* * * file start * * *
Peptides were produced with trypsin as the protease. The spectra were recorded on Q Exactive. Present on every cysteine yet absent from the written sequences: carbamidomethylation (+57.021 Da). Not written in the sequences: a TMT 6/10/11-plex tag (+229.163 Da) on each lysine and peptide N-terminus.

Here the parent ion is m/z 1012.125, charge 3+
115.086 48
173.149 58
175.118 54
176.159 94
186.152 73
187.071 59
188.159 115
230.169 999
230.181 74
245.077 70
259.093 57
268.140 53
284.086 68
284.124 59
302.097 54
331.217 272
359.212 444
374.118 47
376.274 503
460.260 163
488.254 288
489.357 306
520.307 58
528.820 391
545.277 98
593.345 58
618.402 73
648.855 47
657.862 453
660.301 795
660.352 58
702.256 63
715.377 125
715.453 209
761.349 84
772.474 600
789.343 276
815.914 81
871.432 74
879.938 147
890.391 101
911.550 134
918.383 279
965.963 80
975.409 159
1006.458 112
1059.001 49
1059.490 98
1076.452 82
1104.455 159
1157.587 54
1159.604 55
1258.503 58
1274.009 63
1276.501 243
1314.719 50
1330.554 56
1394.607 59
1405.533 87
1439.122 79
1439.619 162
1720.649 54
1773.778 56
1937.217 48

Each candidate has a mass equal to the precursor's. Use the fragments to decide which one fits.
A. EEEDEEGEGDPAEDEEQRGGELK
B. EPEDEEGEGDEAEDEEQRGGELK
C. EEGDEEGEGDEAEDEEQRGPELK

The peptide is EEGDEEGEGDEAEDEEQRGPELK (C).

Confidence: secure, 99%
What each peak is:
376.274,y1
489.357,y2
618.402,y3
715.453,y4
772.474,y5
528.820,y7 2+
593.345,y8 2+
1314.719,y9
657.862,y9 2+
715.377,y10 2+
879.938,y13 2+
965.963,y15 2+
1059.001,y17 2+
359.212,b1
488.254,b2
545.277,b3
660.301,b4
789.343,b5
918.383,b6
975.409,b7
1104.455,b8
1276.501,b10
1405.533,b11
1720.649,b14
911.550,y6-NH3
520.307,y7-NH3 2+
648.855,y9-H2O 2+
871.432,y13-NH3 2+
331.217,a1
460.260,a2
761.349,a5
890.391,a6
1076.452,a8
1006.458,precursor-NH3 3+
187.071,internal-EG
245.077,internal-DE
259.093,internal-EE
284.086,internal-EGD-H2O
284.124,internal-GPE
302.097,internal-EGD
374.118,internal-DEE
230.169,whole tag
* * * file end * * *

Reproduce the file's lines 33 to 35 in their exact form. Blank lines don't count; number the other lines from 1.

660.352 58
702.256 63
715.377 125